You Are Not Alone
She tried to hide the tears by looking out the window. Her little boy played cheerfully with the toy that came with his meal. But even at two years old, he knew something wasn’t right with his mom. Using a crumpled napkin, he clumsily patted at the tears on her cheeks.
I sneaked glances at the woman who wore a pretty blue dress and wondered about her story. Was she coming from a funeral? Had she received bad news about a friend? Had a doctor given her a scary diagnosis?
The Holy Spirit gently nudged me to talk to her, but what would I say? She obviously didn’t want to attract attention. I couldn’t just walk over and ask, “Why are you crying?” without seeming nosy and rude. And I didn’t want to draw unwanted stares in her direction.
I sat there, mentally debating about what to say while I ate my lunch and chatted with my family. It was moving day. We’d stopped in for a quick bite before unloading the trailer. On any other day, we would have gone to the drive-thru, but the trailer attached to our little car made that a challenge. So we went inside the restaurant—exhausted, dirty, sweaty, and looking pretty disheveled. I hoped I wouldn’t see anyone I knew, and I certainly didn’t intend to speak to a stranger—much less one so nicely dressed.
But there we were. And as much as I wanted to ignore the feeling that I should speak to her, I couldn’t.
With the last French fry gone, it was now or never. I asked Brian to give me a minute, and as he and Jacob left the restaurant, I slipped into her booth. Still not sure what to say, I handed her a clean napkin to replace her tattered tissue. “Is there anything you need?”
She smiled politely and at first said she was “fine.”
Right. Why is that always our first response?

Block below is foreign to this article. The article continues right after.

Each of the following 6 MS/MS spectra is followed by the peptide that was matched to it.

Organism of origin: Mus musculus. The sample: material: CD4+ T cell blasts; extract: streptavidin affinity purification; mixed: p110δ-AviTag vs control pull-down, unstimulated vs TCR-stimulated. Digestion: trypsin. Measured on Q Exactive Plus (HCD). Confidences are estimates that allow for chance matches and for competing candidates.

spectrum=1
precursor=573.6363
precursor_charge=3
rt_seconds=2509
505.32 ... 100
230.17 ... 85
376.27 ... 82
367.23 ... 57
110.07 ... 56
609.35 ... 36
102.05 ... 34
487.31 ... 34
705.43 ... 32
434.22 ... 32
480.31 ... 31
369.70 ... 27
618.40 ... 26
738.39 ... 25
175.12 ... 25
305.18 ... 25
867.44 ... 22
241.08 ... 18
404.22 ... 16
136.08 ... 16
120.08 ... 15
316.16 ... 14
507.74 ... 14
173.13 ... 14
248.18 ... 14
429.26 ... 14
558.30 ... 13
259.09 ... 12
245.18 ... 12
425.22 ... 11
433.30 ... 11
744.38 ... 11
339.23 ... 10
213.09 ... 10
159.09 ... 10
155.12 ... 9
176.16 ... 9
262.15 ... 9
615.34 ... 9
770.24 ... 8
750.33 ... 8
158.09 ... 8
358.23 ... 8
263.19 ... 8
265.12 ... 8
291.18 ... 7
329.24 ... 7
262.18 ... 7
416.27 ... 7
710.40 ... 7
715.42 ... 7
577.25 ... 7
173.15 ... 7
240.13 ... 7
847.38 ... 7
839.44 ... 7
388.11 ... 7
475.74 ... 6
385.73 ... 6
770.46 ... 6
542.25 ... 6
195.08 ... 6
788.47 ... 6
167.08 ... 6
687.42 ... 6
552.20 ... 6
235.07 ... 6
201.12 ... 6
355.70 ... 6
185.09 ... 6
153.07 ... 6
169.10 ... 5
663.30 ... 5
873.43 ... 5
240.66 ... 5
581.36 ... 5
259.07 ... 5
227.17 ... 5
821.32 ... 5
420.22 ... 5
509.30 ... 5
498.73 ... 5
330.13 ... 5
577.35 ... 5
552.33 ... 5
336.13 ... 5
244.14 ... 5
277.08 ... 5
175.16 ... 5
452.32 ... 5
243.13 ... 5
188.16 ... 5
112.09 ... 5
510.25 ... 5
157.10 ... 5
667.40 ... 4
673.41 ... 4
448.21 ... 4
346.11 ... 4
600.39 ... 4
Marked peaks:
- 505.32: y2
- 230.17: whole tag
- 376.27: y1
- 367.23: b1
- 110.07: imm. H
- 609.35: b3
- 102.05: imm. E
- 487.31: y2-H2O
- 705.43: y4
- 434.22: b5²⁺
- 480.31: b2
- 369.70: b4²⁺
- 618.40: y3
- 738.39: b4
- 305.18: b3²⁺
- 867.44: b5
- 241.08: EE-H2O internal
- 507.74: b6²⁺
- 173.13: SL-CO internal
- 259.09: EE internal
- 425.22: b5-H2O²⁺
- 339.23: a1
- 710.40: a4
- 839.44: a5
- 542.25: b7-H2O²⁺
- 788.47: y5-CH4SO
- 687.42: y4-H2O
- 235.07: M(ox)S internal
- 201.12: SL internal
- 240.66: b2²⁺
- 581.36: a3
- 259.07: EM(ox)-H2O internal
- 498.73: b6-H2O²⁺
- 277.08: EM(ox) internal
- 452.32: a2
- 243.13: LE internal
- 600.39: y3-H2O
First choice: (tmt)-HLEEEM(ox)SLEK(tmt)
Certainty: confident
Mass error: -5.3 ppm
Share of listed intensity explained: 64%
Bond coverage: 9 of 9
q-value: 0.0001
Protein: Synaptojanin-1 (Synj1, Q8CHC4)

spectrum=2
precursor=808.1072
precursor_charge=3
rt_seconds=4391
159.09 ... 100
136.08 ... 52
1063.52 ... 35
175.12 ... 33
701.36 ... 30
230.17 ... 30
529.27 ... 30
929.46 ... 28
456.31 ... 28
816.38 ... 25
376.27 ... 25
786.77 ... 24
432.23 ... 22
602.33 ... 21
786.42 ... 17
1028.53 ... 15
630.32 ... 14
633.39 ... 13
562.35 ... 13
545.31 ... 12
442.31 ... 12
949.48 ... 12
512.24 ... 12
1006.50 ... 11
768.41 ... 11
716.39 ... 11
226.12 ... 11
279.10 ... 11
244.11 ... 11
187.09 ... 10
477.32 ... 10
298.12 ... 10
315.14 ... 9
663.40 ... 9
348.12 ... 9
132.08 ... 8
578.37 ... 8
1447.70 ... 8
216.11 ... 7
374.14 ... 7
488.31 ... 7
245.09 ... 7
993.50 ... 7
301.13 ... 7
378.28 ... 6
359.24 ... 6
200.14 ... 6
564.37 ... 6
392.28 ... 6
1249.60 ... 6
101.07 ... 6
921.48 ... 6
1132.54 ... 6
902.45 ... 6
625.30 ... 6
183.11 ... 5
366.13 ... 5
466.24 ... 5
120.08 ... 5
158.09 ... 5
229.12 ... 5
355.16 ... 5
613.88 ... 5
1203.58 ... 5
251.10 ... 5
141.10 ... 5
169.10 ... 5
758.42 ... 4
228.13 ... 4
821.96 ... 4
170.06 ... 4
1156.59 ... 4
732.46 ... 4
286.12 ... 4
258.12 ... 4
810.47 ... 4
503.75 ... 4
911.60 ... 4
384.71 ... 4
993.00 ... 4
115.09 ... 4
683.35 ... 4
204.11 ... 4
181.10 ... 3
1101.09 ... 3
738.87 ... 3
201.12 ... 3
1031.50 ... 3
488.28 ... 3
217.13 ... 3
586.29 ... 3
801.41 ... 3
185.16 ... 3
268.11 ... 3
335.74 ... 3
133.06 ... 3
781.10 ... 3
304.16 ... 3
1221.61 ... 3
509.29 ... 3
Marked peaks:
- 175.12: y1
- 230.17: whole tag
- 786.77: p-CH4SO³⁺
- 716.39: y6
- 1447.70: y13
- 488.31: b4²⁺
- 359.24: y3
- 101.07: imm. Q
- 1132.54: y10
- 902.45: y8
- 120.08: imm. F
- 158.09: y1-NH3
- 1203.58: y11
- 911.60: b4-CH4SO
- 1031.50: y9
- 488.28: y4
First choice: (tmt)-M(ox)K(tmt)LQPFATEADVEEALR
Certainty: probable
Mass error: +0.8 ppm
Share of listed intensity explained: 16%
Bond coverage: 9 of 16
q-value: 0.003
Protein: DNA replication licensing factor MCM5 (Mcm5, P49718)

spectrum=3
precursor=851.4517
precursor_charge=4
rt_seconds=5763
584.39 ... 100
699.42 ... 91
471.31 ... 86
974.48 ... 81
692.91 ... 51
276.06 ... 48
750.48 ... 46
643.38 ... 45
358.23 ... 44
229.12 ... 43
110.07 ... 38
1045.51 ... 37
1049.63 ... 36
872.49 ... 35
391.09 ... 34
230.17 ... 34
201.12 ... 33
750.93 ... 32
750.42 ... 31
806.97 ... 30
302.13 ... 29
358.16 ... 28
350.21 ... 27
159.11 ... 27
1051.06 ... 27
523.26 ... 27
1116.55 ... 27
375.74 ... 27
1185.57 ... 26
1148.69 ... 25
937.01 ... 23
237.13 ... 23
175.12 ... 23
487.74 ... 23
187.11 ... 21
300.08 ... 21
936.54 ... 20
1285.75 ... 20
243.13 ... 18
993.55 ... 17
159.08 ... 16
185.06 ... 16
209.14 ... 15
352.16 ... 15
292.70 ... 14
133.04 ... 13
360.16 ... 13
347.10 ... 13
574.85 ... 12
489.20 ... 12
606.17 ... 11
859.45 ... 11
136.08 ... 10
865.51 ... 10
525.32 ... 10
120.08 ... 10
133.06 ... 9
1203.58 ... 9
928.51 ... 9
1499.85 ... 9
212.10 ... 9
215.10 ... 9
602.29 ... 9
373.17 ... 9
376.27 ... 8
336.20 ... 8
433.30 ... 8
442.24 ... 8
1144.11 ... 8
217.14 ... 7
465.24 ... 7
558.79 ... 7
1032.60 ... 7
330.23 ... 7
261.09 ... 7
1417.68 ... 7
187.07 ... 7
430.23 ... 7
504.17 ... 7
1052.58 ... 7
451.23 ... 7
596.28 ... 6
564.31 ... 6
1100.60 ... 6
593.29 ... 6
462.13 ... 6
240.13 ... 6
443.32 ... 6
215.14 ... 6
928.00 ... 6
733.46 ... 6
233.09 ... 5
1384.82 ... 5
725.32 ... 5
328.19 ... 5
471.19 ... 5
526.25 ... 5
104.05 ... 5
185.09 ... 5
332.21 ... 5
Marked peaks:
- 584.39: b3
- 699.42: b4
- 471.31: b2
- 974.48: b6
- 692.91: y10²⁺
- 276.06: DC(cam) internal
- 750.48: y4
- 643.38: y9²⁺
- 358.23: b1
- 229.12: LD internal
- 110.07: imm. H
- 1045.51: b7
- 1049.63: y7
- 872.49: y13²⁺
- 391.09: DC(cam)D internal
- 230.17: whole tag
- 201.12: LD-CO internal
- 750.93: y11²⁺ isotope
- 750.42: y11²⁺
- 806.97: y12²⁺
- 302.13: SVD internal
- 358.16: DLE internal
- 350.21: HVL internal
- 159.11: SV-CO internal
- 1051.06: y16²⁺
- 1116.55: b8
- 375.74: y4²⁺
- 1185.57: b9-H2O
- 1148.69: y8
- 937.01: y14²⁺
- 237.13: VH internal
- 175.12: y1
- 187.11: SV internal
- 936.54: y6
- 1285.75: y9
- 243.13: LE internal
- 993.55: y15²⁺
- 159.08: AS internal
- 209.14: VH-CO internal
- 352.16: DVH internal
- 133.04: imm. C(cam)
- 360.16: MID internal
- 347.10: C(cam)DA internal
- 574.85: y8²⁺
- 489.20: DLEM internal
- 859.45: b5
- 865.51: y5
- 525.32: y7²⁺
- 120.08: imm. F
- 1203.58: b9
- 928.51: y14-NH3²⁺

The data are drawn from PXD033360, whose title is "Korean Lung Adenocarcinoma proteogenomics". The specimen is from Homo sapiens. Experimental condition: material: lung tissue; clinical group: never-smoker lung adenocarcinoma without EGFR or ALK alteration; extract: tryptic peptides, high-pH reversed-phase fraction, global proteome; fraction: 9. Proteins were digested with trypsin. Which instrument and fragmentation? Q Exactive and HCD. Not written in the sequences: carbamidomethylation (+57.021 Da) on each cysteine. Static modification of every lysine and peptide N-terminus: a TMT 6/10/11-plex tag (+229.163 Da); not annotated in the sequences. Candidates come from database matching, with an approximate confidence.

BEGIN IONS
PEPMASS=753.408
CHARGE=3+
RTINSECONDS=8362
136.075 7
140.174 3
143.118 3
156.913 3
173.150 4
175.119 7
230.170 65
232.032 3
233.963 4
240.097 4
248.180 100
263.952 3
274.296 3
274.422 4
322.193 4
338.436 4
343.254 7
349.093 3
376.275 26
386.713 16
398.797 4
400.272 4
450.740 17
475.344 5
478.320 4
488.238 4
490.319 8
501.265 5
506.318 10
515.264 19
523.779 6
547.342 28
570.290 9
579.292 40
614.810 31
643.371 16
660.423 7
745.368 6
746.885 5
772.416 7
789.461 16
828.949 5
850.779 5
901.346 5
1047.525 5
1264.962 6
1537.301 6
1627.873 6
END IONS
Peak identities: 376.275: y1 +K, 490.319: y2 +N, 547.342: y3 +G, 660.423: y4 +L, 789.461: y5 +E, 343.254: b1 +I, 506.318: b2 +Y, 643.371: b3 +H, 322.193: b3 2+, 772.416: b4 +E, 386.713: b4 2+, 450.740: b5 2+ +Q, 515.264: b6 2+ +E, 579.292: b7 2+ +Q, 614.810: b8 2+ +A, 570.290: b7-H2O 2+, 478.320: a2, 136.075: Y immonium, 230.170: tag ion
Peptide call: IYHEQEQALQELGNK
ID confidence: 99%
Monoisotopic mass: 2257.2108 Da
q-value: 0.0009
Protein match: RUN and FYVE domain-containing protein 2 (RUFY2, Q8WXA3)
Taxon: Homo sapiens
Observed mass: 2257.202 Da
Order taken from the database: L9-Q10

“I noticed that you were upset and was wondering if I could pray for you,” I said.
The words felt unnatural coming out of my mouth, but they were the only words I could find at the moment. Evidently, they were the right ones because her eyes welled with tears again, and she surprised me by opening up.
“His dad is coming to get him today,” she said nodding toward her little one. “He’s never been away from me before.”
I suddenly knew why God had brought us together. I empathized with her hurt and fears. “I know how hard that is,” I said and told that when my oldest child was two and his dad took him for the first time, I was terrified. “I was afraid he wouldn’t bring him back.” She looked shocked and relieved that someone understood a feeling others might have viewed as silly or irrational. But I knew how real that fear felt. When your child is your one ray of happiness during such a dark time, sending him or her away to be with the person who has broken your heart seems like an unjust prison sentence. Your trust is already shattered and you wonder what else—what more—could go wrong.
I listened as she talked about how scared and alone she felt. She told me that she’d moved in with her mom but tried her best not to upset her by crying in front of her. “But I can’t stop crying.”
“I’ve been in the same terrible boat. It never gets easy, but it does get better,” I said.
We talked a bit more, and before I left, I asked her name and promised to pray for her. I did, and continue to do so. Heartbreaks hurt for a long time. Divorces cause wounds that, even when healed, leave scars as reminders. But life can get better. God can do amazing things in your life if you let Him. Prayer can be such a comfort; as we come to Him we are reminded that He cares.
I wish we’d exchanged contact information. I wish I’d prayed with her right then and there. But we didn’t. I was afraid I’d start crying if I prayed with her in the restaurant that day. But I do hope that God sees fit to allow us to cross paths again. In the meantime, I hope she remembers that she isn’t alone, that she is loved, and that a stranger is praying for her peace and healing.